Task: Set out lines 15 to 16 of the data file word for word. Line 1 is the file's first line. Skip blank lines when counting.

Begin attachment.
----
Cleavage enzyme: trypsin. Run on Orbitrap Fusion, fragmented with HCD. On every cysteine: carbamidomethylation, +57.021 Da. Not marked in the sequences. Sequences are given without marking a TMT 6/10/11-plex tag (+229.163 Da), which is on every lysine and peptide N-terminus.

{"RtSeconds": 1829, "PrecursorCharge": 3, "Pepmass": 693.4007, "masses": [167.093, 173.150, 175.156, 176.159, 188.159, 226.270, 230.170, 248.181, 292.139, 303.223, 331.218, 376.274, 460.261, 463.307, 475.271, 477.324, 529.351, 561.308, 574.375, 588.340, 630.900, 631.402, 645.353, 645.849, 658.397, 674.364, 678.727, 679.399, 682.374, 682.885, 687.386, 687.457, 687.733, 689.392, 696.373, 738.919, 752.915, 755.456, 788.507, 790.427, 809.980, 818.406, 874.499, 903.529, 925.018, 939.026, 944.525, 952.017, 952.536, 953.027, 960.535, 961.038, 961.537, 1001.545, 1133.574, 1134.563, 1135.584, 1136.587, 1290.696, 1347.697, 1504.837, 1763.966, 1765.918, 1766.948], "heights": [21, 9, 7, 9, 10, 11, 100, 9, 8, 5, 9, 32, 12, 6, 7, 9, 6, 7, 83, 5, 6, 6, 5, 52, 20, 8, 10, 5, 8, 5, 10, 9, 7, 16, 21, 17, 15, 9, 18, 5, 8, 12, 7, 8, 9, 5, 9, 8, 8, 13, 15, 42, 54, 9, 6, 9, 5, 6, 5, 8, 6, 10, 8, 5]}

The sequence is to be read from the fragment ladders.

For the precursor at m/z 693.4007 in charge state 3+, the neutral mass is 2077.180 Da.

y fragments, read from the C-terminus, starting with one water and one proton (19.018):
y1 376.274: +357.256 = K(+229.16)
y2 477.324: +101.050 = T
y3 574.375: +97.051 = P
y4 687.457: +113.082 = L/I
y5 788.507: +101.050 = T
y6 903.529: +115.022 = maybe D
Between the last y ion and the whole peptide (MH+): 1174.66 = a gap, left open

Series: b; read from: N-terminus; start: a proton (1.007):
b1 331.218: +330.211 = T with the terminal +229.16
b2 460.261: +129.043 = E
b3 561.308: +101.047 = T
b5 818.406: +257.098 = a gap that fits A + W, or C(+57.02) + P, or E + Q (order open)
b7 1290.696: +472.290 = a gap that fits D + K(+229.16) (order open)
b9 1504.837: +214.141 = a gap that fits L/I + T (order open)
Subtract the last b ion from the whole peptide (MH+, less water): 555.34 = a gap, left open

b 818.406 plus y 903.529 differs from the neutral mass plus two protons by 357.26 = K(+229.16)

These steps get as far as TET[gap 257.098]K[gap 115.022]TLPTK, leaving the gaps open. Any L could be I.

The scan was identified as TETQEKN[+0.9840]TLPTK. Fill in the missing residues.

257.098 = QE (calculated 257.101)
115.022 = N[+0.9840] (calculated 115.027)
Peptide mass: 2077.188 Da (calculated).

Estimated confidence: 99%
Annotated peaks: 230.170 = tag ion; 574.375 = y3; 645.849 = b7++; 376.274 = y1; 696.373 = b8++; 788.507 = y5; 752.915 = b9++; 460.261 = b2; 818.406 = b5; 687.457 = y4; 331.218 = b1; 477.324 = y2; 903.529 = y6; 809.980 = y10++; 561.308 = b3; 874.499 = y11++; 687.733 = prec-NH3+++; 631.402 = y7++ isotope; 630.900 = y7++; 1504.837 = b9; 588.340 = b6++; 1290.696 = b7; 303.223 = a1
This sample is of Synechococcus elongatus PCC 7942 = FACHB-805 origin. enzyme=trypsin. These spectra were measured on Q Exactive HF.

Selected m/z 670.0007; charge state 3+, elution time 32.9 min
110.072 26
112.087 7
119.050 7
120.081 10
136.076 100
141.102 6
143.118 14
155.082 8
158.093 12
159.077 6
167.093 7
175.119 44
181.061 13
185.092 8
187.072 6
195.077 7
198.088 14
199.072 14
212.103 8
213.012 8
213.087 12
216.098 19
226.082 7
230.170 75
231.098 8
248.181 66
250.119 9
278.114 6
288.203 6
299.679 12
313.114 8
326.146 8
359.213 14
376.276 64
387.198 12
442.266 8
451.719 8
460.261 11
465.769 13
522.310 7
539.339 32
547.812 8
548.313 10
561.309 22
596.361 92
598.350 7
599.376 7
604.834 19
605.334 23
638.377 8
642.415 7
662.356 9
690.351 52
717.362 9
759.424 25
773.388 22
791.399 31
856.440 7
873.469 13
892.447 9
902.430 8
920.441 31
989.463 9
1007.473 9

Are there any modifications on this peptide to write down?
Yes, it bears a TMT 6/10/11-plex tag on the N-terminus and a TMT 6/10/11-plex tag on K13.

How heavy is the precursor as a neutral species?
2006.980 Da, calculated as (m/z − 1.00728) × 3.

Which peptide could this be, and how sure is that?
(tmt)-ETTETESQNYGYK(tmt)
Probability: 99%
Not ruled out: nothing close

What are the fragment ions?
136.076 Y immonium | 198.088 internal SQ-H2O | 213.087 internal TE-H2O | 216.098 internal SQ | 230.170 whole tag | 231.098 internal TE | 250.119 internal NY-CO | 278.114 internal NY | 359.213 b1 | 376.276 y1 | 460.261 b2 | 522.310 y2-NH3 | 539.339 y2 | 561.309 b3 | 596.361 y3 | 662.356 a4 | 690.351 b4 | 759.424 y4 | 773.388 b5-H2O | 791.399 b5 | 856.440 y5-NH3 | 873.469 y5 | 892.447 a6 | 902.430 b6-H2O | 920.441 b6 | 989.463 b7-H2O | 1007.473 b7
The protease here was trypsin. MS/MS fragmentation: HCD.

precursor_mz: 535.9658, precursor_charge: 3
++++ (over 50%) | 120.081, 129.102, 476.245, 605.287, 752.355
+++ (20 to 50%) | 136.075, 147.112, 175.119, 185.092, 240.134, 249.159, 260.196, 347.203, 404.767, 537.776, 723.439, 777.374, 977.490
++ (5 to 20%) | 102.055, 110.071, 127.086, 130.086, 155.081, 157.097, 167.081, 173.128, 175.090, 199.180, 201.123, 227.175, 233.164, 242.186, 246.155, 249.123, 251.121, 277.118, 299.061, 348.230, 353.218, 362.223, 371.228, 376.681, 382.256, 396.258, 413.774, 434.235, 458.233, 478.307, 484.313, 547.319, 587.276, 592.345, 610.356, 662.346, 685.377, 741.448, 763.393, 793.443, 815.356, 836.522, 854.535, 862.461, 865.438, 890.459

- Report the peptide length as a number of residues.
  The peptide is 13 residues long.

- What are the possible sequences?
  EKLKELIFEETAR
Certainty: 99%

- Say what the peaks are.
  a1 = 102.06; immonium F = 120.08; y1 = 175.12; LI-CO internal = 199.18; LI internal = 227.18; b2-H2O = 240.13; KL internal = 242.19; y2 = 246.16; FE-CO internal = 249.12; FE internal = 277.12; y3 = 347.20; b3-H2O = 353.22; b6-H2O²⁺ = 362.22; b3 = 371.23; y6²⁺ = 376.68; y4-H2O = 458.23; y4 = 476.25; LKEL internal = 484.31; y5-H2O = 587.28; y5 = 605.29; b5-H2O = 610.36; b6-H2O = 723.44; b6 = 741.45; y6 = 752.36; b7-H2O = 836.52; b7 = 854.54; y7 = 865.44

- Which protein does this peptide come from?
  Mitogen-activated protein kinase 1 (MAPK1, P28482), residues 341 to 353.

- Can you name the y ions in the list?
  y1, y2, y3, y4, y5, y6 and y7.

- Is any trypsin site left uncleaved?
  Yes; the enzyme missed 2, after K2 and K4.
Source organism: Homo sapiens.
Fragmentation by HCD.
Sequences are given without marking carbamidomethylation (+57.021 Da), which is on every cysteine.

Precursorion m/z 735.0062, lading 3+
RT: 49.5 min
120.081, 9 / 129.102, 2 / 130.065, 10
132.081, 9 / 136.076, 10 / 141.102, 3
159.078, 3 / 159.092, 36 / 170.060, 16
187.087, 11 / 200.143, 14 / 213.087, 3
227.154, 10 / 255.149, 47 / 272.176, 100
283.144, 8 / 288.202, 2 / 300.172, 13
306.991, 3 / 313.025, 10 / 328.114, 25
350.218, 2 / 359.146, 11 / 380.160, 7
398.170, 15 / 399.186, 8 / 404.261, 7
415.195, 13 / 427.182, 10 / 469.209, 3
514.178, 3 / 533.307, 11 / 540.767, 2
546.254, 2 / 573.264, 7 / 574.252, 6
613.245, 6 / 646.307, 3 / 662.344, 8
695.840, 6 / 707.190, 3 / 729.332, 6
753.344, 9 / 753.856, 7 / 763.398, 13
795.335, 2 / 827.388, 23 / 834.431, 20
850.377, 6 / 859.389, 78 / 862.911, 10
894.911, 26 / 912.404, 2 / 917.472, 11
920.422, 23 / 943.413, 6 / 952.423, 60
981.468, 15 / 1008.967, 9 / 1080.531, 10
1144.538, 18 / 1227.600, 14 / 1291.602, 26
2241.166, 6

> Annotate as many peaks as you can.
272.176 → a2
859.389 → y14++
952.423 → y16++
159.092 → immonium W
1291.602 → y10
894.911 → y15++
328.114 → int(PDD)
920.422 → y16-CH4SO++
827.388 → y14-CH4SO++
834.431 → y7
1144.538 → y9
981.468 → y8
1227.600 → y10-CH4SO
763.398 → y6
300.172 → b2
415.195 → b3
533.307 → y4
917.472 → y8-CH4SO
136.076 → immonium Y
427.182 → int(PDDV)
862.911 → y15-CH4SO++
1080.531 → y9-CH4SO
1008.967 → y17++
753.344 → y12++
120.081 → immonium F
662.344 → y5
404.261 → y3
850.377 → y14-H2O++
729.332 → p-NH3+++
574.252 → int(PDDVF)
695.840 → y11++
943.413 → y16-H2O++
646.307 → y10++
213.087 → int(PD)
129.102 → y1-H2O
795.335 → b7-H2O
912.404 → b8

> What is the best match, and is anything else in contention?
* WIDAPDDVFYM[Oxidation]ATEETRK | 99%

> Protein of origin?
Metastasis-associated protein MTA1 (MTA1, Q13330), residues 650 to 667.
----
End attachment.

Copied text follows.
b2 460.261: +129.043 = E
b3 561.308: +101.047 = T